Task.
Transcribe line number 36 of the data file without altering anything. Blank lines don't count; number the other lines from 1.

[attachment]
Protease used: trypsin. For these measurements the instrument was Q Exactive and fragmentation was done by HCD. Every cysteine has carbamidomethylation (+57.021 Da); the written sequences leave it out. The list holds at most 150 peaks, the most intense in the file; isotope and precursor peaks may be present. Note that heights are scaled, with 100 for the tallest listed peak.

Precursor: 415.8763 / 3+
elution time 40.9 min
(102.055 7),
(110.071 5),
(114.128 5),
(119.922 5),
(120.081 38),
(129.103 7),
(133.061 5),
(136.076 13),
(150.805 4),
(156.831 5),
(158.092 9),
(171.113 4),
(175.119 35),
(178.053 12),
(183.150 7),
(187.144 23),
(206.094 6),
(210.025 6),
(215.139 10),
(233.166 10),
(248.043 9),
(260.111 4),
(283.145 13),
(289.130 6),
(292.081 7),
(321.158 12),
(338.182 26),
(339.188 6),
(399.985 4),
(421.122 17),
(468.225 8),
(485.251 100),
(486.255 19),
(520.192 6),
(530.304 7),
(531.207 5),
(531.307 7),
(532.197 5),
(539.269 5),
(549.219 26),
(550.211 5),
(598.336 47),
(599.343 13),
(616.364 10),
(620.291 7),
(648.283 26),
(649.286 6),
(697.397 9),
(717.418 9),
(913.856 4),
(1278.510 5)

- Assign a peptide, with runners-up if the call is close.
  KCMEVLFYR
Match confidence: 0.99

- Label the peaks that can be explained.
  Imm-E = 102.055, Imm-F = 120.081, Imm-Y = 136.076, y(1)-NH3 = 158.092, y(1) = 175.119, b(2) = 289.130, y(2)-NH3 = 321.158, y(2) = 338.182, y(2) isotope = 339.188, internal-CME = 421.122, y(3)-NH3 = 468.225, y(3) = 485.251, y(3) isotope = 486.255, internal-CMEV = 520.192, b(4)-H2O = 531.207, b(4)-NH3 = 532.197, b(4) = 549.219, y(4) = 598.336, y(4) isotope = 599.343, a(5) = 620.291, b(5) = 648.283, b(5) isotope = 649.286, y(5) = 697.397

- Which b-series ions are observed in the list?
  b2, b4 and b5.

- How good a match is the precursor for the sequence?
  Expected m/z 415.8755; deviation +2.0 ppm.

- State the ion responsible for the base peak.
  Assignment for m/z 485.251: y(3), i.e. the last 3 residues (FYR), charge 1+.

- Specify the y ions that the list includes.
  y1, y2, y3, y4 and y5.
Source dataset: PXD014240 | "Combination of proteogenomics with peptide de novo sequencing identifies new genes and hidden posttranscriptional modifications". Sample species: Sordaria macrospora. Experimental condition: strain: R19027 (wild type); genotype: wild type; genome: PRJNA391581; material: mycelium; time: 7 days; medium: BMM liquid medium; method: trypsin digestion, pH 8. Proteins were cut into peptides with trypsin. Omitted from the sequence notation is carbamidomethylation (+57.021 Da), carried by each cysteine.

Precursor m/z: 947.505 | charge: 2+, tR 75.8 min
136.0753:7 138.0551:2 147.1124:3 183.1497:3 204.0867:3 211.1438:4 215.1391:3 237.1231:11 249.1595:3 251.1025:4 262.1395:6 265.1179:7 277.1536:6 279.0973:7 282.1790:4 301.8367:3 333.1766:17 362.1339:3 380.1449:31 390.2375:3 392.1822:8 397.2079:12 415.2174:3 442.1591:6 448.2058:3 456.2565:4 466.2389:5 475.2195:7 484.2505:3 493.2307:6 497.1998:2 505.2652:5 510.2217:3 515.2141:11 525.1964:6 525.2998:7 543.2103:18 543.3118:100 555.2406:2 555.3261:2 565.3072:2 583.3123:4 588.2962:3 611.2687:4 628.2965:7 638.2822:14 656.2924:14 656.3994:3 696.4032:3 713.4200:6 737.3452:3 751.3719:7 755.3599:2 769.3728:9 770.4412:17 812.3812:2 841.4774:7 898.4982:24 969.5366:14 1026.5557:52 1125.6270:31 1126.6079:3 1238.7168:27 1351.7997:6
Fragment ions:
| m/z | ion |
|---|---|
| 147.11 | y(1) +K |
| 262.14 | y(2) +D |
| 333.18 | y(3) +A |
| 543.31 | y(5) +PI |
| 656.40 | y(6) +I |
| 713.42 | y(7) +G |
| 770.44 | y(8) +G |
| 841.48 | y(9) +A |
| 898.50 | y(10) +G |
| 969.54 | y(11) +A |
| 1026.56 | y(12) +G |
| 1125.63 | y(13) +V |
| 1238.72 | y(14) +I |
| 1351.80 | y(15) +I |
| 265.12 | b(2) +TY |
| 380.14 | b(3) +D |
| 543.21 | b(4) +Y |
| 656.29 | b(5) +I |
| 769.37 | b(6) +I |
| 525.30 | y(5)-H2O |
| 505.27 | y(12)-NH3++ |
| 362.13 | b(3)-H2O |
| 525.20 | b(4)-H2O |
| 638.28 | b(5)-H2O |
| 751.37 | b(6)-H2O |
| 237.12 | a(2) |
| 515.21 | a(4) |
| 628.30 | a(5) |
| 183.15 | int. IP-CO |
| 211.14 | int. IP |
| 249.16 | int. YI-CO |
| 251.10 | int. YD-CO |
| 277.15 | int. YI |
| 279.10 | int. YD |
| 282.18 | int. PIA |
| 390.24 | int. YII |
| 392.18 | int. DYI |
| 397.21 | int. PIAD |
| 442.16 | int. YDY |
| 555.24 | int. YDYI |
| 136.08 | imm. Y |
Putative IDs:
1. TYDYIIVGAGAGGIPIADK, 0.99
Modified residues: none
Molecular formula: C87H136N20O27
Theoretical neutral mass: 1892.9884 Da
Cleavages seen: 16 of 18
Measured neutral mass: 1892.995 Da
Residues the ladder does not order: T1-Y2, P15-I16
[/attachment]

(486.255 19),